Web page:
Wednesday, October 29, 2008

Adjusting Tensions Part 2

A free sewing machine repair course is available at my sewing machine repair website. The course is entitled "7 Steps To Peak Performance For Your Sewing Machine". This sewing machine repair course is actually designed for the sewing machine user. It reveals essential step by step proceedures for adjusting and maintaining good tensions. Go there now to download your free sewing machine repair course.

In my last post, I introduced tensions. I discussed the frustrations and problems that many sewing machine users endure over tensions. The basic technique for adjusting tensions on the bobbin and upper tensions were explored.

Education is the solution to tension problems. Understanding how tensions work, why they work, and how to manage them is vital.

First let us define sewing machine tension. It has nothing to do with headaches, neckaches, or backaches, although faulty sewing machine tension may well cause all three. Tension simply means resistance, drag, or pull.

On a sewing machine there is thread drawn from a thread spool on top of the machine. It flows through thread guides, over and around tension discs, through a tension spring and a take up lever. It finally flows through the eye of the needle. At each point where the thread touches a guide, disc, spring, lever, or even the needle, the thread rubs against the surface creating drag or resistance. This drag is tension.

When most users think of sewing machine tensions, however, they think only of a dial they may turn to adjust tensions. The dial or knob turns a shaft increasing or decreasing the pressure on the thread as it passes through the tension discs.

The same is true with the bobbin tension. The thread from the bobbin draws under a tension spring that may be adjusted by slightly turning its tension screw. The only time this is usually needed, however, is when the user changes the size of thread being used. The tension may be increased of decreased as needed.

In our next post on tensions, we will discuss how to identify and solve problems with sewing machine tensions.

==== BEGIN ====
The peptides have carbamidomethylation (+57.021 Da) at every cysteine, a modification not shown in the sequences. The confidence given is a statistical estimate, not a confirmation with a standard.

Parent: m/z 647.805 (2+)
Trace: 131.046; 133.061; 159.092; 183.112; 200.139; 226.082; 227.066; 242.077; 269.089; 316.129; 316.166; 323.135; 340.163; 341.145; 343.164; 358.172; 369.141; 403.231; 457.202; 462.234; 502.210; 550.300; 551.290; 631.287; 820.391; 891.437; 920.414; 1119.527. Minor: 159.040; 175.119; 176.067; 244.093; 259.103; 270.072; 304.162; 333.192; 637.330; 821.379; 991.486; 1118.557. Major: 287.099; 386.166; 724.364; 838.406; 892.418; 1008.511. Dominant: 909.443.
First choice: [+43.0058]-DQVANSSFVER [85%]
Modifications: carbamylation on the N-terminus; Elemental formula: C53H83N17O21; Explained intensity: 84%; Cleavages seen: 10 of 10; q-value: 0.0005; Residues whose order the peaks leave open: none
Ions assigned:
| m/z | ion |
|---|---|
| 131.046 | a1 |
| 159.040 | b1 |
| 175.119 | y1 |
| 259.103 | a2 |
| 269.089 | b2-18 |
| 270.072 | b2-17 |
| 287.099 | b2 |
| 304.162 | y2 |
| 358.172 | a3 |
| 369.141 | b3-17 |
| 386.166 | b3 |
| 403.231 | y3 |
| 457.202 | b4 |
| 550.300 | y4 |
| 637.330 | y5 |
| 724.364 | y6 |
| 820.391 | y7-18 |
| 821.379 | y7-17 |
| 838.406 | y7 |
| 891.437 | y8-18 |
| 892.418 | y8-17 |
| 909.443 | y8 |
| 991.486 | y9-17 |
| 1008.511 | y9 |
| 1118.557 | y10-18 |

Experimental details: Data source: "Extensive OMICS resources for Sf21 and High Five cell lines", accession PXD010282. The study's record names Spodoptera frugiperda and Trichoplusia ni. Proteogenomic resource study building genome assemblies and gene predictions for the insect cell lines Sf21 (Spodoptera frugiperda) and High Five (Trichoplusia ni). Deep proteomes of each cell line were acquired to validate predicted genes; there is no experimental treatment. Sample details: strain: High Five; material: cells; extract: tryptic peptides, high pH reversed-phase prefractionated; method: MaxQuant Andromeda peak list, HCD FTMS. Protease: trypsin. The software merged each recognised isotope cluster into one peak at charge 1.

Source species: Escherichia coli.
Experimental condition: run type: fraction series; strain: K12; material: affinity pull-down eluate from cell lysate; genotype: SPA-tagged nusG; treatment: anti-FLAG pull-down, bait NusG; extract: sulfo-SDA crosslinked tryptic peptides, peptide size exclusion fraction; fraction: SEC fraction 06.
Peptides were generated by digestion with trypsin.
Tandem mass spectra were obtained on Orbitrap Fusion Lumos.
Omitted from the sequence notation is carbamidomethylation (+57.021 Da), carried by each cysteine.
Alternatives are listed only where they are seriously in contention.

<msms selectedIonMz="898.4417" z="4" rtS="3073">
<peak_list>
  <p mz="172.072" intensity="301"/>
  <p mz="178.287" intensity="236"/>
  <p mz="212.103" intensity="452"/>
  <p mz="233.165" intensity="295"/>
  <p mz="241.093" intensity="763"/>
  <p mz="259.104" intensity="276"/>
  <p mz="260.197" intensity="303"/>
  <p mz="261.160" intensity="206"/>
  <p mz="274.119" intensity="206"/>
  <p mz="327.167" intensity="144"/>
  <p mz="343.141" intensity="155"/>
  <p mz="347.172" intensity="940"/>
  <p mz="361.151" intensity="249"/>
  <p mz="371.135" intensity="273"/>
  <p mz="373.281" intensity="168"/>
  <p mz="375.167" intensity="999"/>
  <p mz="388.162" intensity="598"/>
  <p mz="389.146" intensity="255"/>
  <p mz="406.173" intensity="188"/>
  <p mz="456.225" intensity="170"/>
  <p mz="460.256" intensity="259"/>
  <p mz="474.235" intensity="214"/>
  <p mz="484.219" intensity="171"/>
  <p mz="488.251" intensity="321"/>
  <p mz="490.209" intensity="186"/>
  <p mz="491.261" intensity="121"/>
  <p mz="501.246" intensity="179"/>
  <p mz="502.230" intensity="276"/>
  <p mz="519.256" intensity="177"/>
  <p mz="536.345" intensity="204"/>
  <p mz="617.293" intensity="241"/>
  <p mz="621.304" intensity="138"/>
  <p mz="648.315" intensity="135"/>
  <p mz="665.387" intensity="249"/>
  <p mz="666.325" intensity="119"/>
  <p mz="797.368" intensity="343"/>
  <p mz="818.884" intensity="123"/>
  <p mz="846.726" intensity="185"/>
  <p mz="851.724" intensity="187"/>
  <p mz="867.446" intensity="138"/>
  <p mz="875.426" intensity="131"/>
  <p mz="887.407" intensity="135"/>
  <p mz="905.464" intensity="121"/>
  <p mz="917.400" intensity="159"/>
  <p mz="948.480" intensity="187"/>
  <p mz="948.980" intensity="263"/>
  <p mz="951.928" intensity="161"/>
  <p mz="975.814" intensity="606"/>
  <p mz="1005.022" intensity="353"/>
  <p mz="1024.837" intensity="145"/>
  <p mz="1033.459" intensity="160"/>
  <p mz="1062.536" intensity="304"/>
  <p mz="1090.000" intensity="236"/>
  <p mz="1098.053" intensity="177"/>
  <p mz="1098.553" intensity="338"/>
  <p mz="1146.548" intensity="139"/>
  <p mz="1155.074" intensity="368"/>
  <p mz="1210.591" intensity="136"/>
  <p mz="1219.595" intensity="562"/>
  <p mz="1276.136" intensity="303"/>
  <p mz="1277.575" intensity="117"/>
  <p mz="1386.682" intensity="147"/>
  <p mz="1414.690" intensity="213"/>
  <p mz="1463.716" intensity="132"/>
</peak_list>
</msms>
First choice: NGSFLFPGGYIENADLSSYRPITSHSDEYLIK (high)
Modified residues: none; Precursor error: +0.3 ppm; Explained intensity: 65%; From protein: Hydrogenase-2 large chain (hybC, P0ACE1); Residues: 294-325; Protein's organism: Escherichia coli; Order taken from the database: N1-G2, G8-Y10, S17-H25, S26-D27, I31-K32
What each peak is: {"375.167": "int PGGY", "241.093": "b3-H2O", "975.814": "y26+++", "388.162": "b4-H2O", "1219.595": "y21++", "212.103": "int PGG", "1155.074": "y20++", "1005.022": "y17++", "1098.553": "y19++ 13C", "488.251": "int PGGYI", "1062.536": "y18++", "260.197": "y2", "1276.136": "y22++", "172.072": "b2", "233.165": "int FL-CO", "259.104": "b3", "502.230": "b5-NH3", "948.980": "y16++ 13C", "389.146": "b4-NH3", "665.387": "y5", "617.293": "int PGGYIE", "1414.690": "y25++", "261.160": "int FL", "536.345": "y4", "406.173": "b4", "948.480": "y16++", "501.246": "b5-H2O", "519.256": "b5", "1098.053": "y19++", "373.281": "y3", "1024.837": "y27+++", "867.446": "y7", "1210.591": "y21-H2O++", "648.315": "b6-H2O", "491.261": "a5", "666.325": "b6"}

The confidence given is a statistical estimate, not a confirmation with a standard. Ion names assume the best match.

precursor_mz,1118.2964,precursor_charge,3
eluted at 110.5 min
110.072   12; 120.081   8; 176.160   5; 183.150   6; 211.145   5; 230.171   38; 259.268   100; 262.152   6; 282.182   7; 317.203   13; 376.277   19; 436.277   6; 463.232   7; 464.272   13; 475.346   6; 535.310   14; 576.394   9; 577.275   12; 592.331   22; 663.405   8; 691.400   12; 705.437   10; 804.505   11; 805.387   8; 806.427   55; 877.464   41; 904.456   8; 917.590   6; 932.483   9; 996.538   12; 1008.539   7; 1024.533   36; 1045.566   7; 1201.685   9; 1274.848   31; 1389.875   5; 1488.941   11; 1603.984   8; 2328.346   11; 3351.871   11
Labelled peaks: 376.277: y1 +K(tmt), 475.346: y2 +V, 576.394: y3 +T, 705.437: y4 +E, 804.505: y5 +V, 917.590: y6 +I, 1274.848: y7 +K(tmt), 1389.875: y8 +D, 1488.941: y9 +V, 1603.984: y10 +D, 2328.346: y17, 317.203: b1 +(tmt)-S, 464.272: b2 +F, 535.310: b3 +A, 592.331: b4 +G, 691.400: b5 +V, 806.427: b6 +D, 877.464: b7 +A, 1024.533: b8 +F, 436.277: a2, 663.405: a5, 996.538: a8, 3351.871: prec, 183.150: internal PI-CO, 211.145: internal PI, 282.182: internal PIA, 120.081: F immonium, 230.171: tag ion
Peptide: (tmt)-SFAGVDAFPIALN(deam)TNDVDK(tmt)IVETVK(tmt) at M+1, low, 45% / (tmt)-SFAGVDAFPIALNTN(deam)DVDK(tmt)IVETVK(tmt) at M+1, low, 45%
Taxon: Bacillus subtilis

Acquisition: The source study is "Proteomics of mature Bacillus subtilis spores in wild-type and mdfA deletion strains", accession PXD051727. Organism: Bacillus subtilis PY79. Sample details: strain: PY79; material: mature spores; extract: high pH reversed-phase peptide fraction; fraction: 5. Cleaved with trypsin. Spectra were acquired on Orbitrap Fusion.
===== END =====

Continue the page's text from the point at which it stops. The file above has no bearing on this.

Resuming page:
When you fully understand sewing machine tensions, you will save much frustration, professional sewing machine repair, money, and time.

Tuesday, October 28, 2008

How To Adjust Tensions Part 1

Tensions are a common source of frustrations for sewing machine users. To hear some talk about this issue, you might get the idea that you need a complete sewing machine repair course just properly adjust sewing machine tensions.

This may be why years ago, users were instructed never to touch their tension adjustments. Just let the professional sewing machine repair technician set the tensions, and leave them alone. If they get out of skew, take the machine back to the sewing machine repair guy.

You might be surprised how many thousands of new sewing machine owners were told precisely the above sentiments.

Personally, I believe the sewing machine user needs to understand tensions and tension adjustments on their sewing machine. If you change the size of thread, your tensions will change too. Unfortunately, the tensions on most sewing machines are not automatically going to measure the size of your thread and loosed or tighted for perfect tension.

Instead, it is up to the user to adjust the tensions. This should not require dozens of sewing machine repair courses, although there is a great deal to learn about your sewing machine.

What you need to understand, is that your sewing machine tensions are designed for you to easily adjust them.

There is a small screw on you bobbin carrier that adjusts the bobbin tension spring. A slight turn to the right will tighten or increase tension. A slight turn to the left will loosen or decrease tension. In the next post, I will explain the basics of bobbin tension.

The upper tension is also easily adjusted and even more convenient. On the front or top of your machine close to the needle take up lever, is a dial. It usually has numbers on it. Increase the number to increase tensions. Decrease the number to decrease the tension.

Faulty tension adjustment makes a great excuse for professional sewing machine repair, but it can also be expensive to get a tune up everytime your tensions mess up.